The US is still weighed down by the dumb old half of its industries, able to survive through anti-democratic, purchased advocacy. However, recently Obama, in bailing Detroit out, forced them to raise their fuel efficiency and is doing so again over heavy trucks. (All praise to him, because it seems to be working.) Though for us outside the country, this is critically about climate change, Obama takes care not to phrase such policies as doing the right thing or decent thing for the world at large. He gains traction by appealing to the wallet of a uniquely self centred society.

    The US is mostly a headless chicken as far as strong policy enactment is concerned, but it does have more effective government at the state level and a few effective and admirable institutions exist. A good potted account is here from page 40

    Still its not doing enough and shale gas has delayed that final all important investment in its future to remain “Rich Beyond Oil”. Saudi Arabia is investing $109bn in solar power…

    …the Minister of Petroleum, Ali Al-Naimi, said: “Saudi Arabia aspires to export as much solar energy in the future as it exports oil now.”

  6. When will the words consumer and growth cease to be thought of as going together naturally?

    I’d like to see consumer and conservation linked.

    Remember, I’m the bubble and squeak kid! I pride myself on being able to get by with next to nothing.

    The first time my now wife went through the door into the front room of my London flat I noticed that she started.

    Ages later I heard her tell a mutual friend how surprised she’d been at there being hardly anything in the room.

  7. I think its costs that leave nuclear out in the cold coupled with its terrorist liabilities.. Though cheap now, look at the table here on page 33. Note how many technologies have the capacity to undercut nuclear and note how rapidly their average pricing has fallen from 2009 to 2013. (Solar PV technologies falling by 44 and 58% and due to further falls as new (or rather, newly out of date) silicon fab plant comes on to the market replaced by the next gen stuff)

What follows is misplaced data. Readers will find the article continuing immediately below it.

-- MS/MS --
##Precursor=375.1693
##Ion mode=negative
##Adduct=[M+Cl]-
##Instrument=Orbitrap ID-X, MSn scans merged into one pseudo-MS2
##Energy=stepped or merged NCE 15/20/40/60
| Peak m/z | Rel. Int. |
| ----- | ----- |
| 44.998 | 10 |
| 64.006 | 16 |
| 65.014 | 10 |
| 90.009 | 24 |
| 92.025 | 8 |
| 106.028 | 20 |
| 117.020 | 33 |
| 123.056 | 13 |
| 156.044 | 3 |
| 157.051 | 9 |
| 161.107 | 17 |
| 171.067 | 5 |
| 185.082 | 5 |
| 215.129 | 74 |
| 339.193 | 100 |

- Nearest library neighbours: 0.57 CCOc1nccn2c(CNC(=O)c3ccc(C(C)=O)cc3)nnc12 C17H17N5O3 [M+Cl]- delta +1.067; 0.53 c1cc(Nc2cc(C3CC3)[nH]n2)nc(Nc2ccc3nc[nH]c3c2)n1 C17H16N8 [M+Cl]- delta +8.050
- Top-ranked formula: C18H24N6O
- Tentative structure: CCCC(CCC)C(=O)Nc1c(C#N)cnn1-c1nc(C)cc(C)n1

The 2009 figures from Bloomberg seem to be taken from the Credit Suise analysis of the same year. Also included in that analysis was the cheapest source of increasing energy capacity, negawatts, energy efficiency, the safest, most versatile and energy efficient investment in new capacity. (Note also “negawatts” is a baseline contributor.)

    A country like Ireland can source as much as 60% of its power with wind, with a 40% baseline requirement. This can be met with natural gas used with new capacity installed as CHP and embedded and distributed generation and it can start where we are with enhanced energy efficiencies and migrate into green gas as it becomes available. Baseline capacity requirements (particularly daytime capacity) go down as the transcontinental HVDC links go in, from Iceland for major geothermal supply and down south through Europe and east to take in the Solar generation from the Desertec projects.)

    France can remain the Baseline provider selling its nuclear where needed and buying cheaper on shore wind and daytime Saharan solar.

    I am, however, a fan of investing in Thorium, eliminating many of nuclear’s geo-political risks.

  8. it may be a little optomistic but I really believe low-emission technology could be the next gold rush. the benefits are just so enormous not just for the environment but for individuals too. when the tipping point comes there’ll be huge gains for those with foresight. most probably be a developing country or tiger economy but it’ll happen

    america’s gonna get pwned

  9. As far as I’m aware, assuming uranium based nuclear power, the main supplying countries are Canada and Australia ? Now why do they both have Christian prime ministers ? Is Jesus intervening in worldly affairs ? Or is it just the profit motive that drives the capitalist economy ?

    The latter in my view.